By Michael Roddy
CANNES, France (Reuters) - Michael Fassbender is a "Macbeth" for our times, suffering from post-traumatic stress disorder, while Marion Cotillard is a Lady Macbeth haunted by the loss of a child, in the final competition entry screened on Saturday for the top Cannes prize.
The main Palme d'Or prize for the 68th edition of the film festival will be awarded on Sunday night.
Most critics appear to think Taiwanese director Hou Hsiao-Hsien's "Nie Yinniang" (The Assassin), about a martial arts killer, is the most deserving.
It is followed closely by Hungarian director Laszlo Nemes's "Saul Fia" (Son of Saul) set in the Auschwitz concentration camp and American director Todd Haynes's lesbian romance "Carol" starring Cate Blanchett and Rooney Mara.
The screen credits for "Macbeth" directed by Australian Justin Kurzel ("Snowtown") give fair warning that it is "based on the play by William Shakespeare".
Unlike some previous movie adaptations of one of Shakespeare's darkest plays, this unfurls a bit like a study guide version with the lines ("Out, damned spot", "screw your courage to the sticking point") retained but much dialogue cut.
What Kurzel has opted for is to open up the play as a psychodrama about the romantic relationship between Macbeth and Lady Macbeth that is spiraling towards disaster because of the psychological trauma each has endured.
Fassbender said Kurzel had suggested in an early conversation about the film that Macbeth, shown in the midst of battle in the opening scene, has nightmares and visions of witches because of his battle scars, physical and mental.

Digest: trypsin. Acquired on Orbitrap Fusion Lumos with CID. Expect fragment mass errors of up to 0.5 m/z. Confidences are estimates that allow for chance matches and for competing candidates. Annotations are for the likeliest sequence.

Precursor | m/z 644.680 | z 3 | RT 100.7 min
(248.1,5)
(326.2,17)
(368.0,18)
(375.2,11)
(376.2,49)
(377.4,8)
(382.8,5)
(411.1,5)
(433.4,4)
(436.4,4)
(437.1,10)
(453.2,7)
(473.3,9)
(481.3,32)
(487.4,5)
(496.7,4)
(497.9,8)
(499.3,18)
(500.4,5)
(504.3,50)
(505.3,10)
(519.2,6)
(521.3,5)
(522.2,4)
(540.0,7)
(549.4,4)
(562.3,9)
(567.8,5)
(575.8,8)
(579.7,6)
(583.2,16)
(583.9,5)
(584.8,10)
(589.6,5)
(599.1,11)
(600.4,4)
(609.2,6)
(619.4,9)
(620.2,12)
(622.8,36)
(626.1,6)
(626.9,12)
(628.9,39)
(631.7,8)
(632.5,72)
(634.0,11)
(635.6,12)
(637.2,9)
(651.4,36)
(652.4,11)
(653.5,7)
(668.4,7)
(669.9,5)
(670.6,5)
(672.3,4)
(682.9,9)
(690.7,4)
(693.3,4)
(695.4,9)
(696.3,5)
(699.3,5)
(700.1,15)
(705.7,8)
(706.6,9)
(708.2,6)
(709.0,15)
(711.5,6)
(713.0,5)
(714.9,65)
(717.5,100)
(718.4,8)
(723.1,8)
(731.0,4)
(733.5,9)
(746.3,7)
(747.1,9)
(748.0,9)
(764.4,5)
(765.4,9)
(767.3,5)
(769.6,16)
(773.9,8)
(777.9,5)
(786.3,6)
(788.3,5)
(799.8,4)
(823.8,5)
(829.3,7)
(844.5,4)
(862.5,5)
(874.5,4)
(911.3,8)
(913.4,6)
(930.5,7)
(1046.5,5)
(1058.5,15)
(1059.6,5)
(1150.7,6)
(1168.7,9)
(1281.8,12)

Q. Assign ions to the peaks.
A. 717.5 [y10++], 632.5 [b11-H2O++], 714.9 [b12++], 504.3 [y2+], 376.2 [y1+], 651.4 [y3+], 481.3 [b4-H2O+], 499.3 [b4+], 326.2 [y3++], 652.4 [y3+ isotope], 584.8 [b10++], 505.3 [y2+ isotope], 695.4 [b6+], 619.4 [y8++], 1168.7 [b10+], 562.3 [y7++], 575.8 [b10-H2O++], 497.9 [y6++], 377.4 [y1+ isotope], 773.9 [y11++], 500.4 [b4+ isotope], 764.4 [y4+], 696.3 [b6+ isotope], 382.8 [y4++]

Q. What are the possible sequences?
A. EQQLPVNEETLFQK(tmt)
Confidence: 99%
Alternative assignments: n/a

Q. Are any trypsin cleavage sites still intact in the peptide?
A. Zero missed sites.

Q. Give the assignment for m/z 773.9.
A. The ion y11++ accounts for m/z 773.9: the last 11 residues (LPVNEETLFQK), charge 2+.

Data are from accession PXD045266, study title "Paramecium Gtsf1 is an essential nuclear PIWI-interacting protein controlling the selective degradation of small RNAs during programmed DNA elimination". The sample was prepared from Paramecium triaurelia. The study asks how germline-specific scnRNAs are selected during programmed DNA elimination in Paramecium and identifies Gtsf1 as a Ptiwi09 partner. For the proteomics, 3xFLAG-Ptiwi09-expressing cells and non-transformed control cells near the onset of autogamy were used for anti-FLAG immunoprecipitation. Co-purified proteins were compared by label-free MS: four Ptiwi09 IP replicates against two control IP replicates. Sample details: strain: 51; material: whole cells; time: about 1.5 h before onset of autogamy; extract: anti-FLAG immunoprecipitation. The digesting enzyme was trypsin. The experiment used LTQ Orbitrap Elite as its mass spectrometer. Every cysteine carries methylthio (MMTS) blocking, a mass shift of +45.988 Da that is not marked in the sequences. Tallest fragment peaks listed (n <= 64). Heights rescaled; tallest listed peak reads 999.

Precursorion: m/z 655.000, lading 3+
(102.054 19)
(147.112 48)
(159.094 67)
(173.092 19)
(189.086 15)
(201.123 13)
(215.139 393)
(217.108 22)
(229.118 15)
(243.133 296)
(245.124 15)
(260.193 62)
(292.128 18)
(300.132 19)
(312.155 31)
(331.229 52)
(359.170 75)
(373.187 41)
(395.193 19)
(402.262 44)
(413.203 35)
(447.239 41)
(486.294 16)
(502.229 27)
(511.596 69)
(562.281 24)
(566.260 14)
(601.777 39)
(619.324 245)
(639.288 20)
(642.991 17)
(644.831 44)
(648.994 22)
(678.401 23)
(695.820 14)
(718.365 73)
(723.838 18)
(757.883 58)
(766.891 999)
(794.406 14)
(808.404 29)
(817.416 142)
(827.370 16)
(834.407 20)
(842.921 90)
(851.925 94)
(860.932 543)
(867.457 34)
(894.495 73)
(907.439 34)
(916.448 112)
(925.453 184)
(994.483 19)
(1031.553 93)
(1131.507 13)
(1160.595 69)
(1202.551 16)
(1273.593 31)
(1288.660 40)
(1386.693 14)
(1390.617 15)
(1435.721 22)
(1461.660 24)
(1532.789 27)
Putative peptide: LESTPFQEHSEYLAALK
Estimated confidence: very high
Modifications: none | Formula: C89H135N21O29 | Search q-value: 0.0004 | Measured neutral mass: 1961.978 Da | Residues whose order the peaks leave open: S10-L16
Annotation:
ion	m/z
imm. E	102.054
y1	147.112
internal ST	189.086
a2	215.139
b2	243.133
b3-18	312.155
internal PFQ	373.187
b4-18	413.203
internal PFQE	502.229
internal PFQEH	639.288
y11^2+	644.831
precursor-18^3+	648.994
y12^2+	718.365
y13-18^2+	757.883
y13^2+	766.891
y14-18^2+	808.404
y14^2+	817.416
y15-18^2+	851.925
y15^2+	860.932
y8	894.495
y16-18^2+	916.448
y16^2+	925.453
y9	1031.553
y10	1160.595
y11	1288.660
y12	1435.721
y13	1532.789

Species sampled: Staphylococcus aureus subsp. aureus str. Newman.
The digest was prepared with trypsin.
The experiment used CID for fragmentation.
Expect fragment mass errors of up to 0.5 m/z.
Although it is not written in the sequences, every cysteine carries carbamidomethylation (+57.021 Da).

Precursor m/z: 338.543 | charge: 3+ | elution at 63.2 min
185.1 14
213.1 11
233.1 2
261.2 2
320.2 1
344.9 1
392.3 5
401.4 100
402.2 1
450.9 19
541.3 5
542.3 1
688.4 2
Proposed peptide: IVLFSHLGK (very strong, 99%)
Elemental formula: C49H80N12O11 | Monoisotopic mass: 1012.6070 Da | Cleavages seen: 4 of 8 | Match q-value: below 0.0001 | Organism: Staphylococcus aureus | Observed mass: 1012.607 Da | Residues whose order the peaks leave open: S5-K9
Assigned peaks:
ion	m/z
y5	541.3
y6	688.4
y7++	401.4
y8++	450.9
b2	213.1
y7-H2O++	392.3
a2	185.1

"The idea that he's seeing hallucinations, we know from soldiers today coming back from Iraq or Afghanistan that describe traumatic stress disorder," Fassbender told a news conference.
"The fact that they have these hallucinations, the fact that they can be walking down the Croisette here (in Cannes) and next thing it's Basra - real time, Basra - so that made so much sense from the beginning with the character, the fact that he's seeing the witches - are they there? are they not? - and his sort of unhinged behaviour."
Kurzel said he also wanted to show the impact of the stark, rainy and cold Scottish winter landscape on the protagonists.
"I think it's kind of like a western, I think it was kind of integral to the way we make film," Kurzel said.
Cotillard, one of France's top actors, said it had been a challenge for her to get inside the character of Lady Macbeth.
"It's difficult for me because firstly the language is English with a particular accent and I was always afraid of not managing to pay tribute to a given text, particularly when you're talking about Shakespeare, so that for me was perhaps what intimidated me most," she said.
There was a lighter moment when a reporter asked what the best and worst things were about working in Scotland.
"Whisky and whisky," Fassbender said.
(This version of the story changes dateline to Cannes from London).
(Writing by Michael Roddy; Editing by Janet Lawrence)